Indeed, almost all kinds of deer in which cies faithfully reproduces from season to the antlers are small or little evolved tend season, in its own growth, the various to supplement them by fighting-teeth. On stages through which its ancestors have the other hand, it is the more usual habit passed; and we can place side by side a of all prairie or forest ruminants to fight perfect series of corresponding forms in one another by butting with the head, and the two modes of development, each year under such circumstances the possession of the red deer or wapiti being paralleled of any protuberance or knob upon the by a close similar adult animal of some forehead, of whatever sort, would be cer: other species. It is noteworthy, too, that tain to give the animals which happened the fossil order exactly answers to what to display it a great advantage over their we should expect it to be in this respect; rivals in the annual wager of battle. the earliest deer kind whose remains we Hence it happens that three diverse types know bave very simple and rudimentary of headgear have been separately devel- antlers indeed, and they gradually in. oped in three groups of ruminants. In crease in complexity from the first fossil the giraffes a distinct conical bone, cov. species till the extinct kinds of the period ered with skin and hair, buds out from immediately preceding our own. each side of the brow, and forms a dan: the stags exhibit the first beginnings of gerous weapon of offence capable of the new year's growth. A pair of knobs fracturing the skull of a rival, as hap show themselves about the scar lest by pened once during a giraffe fight at the the burrs of last autumn's antlers, and Zoo. In the hollow-horned ruminants, the smooth dark velvet that covers them such as antelopes and cow.kind – that is gives hardly any sign of active life. With to say, all those sorts which have true the warmer weather, however, the knobs horns, as distinguished from antlers - the have begun to bud more vigorously, and bony core forms a part of the skull itself, the pulses in the velvet show clearly and is coated by a horny covering, which that the arteries are busy at work build. is never shed during the animal's life. ing up a bony layer on the new pair of And in the deer tribe, which possess ant- dags. As long as the bone continues to lers instead of horn, the weapons of of- grow, the skin inside the velvet remains fence are also' bony, but without any warm and richly supplied with blood, for coating of horn, and in the final state at of course the work of depositing the least are quite naked. Each of these dense material of the antler is carried on: three distinct types of butting apparatus by this vital covering, which acts to the must have been separately evolved from core much as the delicate skin of a bone a primitive bornless ancestor; and each does to the hard mineral mass beneath it. (except that of the now quite unique While the work of deposition goes on, giraffes) has undergone many subsequent the stags are very shy and retiring, keepchanges and modifications in adaptation ing out of the way as much as possible, to special needs. Some isolated species for any injury to ihe velvet causes them of the deer, such as the American brock to bleed profusely, and also prevents the ets, bave hardly got at all beyond the very due growth of the subjacent antler. As first stage in the production of antlers; soon as the horns have attained their full they have only a pair of small knobs on growth, howe er, the arteries in the velvet the forehead, like the simple dags of dry up and the skin becomes reduced to a those young red deer in their first year mere papery covering, which the stag which the keepers know as brockets. So, proceeds to rub off against the ground or again, a Chinese muntjac has little beams on the trunks of trees. Once the core of hardly an inch long, supplemented by a bone alone remains, he begins to toss his powerful pair of canine tusks. One stage head, to seek the hinds, and to do battle above this early type in evolution comes for them with his rival stags. On the the common muntjac of India, well known Scotch bills much harm has been done to to sportsmen in the Deccan, with antlers the development of antlers by the foolish about four inches long, and possessing a and unscientific practice of killing off the single rudimentary brow tine beside the finest heads, which leaves only the less beam. This second stage is reached and developed to perpetuate the species, so passed by the red deer in the second year. that our British stags have seldom more Thence we can trace a constant progress, than ten or twelve tines; but on the Con. through kinds which have triple branches, tinent, where nature is allowed to have like the staggard, to the very much sub- her own way to a greater extent, stags divided antlers of our own red deer, or have been shot with between sixty and the still more complex armor of the wapiti seventy branches to their lordly antlers. and the Barbary deer. Each higher spe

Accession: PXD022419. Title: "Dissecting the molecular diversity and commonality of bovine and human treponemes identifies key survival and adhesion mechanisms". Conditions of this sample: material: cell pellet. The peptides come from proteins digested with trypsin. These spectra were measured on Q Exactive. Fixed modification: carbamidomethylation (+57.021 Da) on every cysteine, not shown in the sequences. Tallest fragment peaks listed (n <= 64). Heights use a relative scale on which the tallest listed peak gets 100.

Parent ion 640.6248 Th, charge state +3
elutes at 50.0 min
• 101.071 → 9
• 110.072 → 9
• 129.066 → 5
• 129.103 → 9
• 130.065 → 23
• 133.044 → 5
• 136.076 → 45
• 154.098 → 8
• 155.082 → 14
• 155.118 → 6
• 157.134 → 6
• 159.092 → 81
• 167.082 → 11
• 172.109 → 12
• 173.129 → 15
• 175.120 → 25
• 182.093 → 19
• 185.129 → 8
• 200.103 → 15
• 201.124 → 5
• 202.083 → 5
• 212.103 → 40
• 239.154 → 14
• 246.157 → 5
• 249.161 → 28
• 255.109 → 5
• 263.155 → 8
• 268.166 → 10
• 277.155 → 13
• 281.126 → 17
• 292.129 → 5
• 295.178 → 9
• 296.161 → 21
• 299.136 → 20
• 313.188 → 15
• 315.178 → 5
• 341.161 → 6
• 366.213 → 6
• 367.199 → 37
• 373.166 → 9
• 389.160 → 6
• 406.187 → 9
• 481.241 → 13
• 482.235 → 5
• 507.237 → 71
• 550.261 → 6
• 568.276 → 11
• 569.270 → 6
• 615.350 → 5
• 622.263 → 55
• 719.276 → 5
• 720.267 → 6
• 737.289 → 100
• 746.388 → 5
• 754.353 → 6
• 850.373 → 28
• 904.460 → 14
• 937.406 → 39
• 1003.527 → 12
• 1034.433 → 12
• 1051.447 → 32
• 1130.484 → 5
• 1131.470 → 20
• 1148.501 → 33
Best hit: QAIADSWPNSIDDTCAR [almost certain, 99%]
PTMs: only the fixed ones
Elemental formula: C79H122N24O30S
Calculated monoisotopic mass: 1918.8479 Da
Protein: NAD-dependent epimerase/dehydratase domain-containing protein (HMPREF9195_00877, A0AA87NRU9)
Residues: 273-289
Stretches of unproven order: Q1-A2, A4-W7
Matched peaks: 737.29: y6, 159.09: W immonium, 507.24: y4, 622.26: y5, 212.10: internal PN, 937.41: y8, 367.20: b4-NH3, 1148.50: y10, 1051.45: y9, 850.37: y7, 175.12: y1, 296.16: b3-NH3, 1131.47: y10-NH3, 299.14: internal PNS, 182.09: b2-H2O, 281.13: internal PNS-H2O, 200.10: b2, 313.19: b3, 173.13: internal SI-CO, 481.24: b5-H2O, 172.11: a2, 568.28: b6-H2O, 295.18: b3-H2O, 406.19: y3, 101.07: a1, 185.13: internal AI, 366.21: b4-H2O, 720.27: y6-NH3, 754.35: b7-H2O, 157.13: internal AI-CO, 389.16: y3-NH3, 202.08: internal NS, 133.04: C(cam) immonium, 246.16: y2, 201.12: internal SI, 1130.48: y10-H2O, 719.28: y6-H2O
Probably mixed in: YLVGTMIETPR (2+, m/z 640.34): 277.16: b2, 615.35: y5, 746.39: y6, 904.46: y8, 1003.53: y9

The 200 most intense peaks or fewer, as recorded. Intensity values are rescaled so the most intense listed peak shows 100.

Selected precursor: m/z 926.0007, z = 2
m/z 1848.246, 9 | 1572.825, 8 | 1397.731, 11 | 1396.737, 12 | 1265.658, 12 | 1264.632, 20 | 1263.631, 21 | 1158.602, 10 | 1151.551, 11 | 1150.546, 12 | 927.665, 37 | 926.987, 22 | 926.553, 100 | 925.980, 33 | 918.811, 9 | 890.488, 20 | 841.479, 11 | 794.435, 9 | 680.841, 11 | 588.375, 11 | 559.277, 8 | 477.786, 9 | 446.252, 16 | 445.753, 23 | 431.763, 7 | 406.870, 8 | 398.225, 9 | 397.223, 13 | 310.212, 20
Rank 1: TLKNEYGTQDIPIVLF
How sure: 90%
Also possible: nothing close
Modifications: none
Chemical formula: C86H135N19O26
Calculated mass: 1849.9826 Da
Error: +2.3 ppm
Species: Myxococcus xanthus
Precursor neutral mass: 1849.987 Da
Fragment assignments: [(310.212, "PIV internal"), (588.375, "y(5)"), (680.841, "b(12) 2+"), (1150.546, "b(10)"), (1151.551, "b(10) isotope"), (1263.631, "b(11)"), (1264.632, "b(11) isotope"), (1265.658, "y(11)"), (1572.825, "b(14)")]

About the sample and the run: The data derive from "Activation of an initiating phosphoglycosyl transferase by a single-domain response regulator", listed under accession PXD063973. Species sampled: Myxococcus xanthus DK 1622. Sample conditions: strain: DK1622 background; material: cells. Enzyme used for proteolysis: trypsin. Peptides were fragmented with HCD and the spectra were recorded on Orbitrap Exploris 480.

Fifth Series, Volume XLIII.